retinula cell conical tens corneal lens ne ix es leading to brain rhabdom

antennae used to communicate with other ants

Toi CII, SMKLL, AND TASTK

(Chemical sense organs, or chemorcceptors, are present on the mouthparts, antennae, tarsi, and other parts of the body in insects. These enable the insect to detect food, find good egg-laying sites, or to follow marked trails on the ground. Insects pick up airborne odors by means of olfactory sensilla, which are located mainly on the antennae; if present in very large numbers, they can detect extremely low odor concentrations. Insects emit volatile chemicals called phcromones. These can be used for a variety of purposes, but are usually involved with sexual behavior. Attraction phcromones act at a distance to bring the two sexes together; often it is the female who emits the odors and waits for males to find her. Once together, other odors called courtship phcromones are produced.

Communicating Ants

Messages are passed between inserts in several ways. Some use sound or light displays, but touch and taste are more common. Here, two worker ants may be exchanging information about which colony they belong to and perhaps about new food sources.

antennae used to communicate with other ants

"ear" located -on leg

1)1/ri:c ting Sound

Many insects have hairs on their cuticle surface that are responsive to vibrations, air currents, touch, and sound waves. Special hearing structures, called tympanal organs, may be present on various parts of the body (legs, wings, abdomen, or antennae). Depending on the species, these organs are responsive to sound frequencies ranging from well under 1001 1/ (cycles per second) to more than 200k11/.. Male cicadas produce very loud sounds, which can be heard up to 0.6 miles (lkm) away; the tympanal organs in both sexes are located in the abdomen.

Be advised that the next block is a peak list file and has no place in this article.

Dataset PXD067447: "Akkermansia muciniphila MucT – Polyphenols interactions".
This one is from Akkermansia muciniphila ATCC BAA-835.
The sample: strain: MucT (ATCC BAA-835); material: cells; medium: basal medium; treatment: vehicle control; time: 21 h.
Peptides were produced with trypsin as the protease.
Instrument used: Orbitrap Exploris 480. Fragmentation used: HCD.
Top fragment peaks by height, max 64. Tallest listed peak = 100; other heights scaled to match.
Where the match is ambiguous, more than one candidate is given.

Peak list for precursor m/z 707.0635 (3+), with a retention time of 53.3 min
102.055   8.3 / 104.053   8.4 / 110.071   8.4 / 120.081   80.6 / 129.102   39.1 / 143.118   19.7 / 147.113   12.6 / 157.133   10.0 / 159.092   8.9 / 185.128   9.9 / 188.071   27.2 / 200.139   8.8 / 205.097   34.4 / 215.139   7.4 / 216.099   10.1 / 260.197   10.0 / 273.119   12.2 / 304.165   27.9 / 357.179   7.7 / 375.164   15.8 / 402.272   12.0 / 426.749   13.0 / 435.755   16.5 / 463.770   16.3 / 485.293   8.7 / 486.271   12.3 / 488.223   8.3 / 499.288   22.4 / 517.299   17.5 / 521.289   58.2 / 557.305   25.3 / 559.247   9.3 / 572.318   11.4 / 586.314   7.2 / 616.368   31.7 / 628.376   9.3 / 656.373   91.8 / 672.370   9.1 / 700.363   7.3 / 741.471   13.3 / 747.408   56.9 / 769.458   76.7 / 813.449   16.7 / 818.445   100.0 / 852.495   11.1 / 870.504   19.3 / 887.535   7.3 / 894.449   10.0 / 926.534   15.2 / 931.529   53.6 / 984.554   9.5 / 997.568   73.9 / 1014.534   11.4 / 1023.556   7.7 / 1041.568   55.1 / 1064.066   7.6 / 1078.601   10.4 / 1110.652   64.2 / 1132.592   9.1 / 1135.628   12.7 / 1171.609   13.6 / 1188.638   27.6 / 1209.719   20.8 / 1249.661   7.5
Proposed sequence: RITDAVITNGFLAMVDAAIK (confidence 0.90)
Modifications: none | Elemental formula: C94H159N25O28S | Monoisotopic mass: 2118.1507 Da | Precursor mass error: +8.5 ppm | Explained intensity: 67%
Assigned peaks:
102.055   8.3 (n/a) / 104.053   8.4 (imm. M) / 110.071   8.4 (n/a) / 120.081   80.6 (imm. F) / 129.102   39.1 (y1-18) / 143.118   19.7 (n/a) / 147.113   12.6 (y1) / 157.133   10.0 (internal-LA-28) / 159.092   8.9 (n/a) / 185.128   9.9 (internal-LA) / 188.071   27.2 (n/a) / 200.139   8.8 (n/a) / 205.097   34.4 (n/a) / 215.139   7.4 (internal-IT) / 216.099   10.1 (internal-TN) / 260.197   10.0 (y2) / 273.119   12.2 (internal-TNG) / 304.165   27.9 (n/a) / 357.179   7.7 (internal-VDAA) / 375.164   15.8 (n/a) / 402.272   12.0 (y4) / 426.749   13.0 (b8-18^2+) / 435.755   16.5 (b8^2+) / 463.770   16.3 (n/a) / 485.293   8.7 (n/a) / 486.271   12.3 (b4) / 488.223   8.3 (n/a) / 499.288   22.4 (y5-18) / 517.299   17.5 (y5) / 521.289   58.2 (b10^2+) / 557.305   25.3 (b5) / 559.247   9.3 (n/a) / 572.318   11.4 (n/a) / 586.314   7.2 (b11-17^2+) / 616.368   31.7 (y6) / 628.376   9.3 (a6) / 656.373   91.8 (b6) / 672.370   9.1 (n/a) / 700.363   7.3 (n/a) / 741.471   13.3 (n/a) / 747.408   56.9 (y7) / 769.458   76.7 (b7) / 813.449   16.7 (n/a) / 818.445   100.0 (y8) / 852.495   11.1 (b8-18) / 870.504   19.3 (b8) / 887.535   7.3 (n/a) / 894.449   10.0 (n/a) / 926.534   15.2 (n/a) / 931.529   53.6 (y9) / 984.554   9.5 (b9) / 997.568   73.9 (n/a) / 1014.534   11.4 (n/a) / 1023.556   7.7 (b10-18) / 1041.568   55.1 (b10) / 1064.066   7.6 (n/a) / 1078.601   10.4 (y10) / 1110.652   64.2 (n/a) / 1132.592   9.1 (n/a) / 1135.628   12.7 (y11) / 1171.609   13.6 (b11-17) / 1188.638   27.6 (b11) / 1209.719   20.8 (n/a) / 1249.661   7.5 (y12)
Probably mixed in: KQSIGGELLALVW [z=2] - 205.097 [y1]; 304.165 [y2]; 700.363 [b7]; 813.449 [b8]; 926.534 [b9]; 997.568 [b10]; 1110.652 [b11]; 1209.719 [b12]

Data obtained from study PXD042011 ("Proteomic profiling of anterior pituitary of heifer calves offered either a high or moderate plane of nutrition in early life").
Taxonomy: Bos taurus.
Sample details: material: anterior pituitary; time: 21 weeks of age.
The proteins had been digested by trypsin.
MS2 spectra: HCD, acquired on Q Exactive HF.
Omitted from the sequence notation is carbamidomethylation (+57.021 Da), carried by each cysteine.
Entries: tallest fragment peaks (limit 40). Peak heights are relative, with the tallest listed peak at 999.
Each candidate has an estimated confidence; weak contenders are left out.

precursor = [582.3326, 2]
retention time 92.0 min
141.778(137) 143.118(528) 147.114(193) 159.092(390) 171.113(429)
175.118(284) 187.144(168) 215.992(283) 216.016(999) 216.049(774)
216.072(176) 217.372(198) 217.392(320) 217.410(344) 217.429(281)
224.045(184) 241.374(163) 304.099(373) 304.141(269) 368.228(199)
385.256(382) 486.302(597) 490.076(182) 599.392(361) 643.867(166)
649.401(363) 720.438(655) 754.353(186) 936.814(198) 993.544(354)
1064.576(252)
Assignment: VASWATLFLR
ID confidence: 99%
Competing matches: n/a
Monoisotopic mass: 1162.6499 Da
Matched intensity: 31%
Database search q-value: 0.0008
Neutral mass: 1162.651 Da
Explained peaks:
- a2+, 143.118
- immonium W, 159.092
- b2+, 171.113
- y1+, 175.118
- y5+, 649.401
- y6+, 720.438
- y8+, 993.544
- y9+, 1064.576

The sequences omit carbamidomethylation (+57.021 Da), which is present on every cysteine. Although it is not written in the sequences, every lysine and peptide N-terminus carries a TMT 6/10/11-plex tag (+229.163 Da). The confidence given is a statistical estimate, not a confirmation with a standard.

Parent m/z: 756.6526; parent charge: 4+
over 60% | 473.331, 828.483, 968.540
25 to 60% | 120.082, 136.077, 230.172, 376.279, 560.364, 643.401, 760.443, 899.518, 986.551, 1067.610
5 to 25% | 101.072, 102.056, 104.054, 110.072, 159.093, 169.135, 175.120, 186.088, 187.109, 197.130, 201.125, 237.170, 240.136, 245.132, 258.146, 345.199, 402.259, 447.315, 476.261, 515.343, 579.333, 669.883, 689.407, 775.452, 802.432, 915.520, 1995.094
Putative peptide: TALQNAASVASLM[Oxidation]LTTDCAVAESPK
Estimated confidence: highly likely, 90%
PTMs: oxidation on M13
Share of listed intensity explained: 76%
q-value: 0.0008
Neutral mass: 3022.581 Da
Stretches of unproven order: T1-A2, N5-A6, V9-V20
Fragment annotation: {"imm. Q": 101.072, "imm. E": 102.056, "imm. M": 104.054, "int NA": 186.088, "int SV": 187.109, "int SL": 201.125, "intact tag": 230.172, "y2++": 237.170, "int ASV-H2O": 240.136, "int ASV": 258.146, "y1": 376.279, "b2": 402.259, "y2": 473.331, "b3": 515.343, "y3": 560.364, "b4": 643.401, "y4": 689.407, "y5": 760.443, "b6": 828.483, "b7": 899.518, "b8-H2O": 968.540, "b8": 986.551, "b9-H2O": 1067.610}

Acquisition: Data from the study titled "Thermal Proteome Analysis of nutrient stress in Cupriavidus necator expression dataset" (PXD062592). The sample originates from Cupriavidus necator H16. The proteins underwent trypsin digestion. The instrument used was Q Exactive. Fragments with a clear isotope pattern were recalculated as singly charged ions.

Insects may use sound for a number of reasons: for attracting and finding a mate, detecting prey, and avoiding enemies. Many moths, praying mantids, laccwings, and several other species have ultrasonic-sensitive hearing organs, which allow them to receive the sounds of hunting bats.

"ear" located -on leg

Posi tion ot tin-: "Kars"

Hearing organs are found on various parts of inserts' bodies. In katydids, they are located on the tibiae on the front legs. Since the body of a katydid is fairly small, this gives better directional capability. I he tympanal organ on each leg lies below two slits and is connected to special acoustic tracheae, which run back to the thorax.

Food and Feeding

Arthropods eat a variety of foods. l Sometimes the food eaten by the immature stages and the adults is the same, but often the larval stages have very different feeding habits. In some

Predacious Spkciks

Predacious species kill and cat other animals to survive. Most predators rely on more than one type of prey, although some do specialize. Predators do not have to cat as much as herbivores, sincc their food is more nutritious and provides all the protein that they need. Sometimes adult arthropods catch prey and store it for their larvae to cat. As a result of attempting to avoid predators, many arthropods have evolved defense mechanisms, including spines and hairs, cryptic coloring, and toxic secretions.

Praying Man tid >

Binocular vision allows the praying man tid to calculate the exact distance to its prey. 'The strike itself t(ikes less than 100 milliseconds. The tibiae extend then the femora, while the tibiae flex around the prey.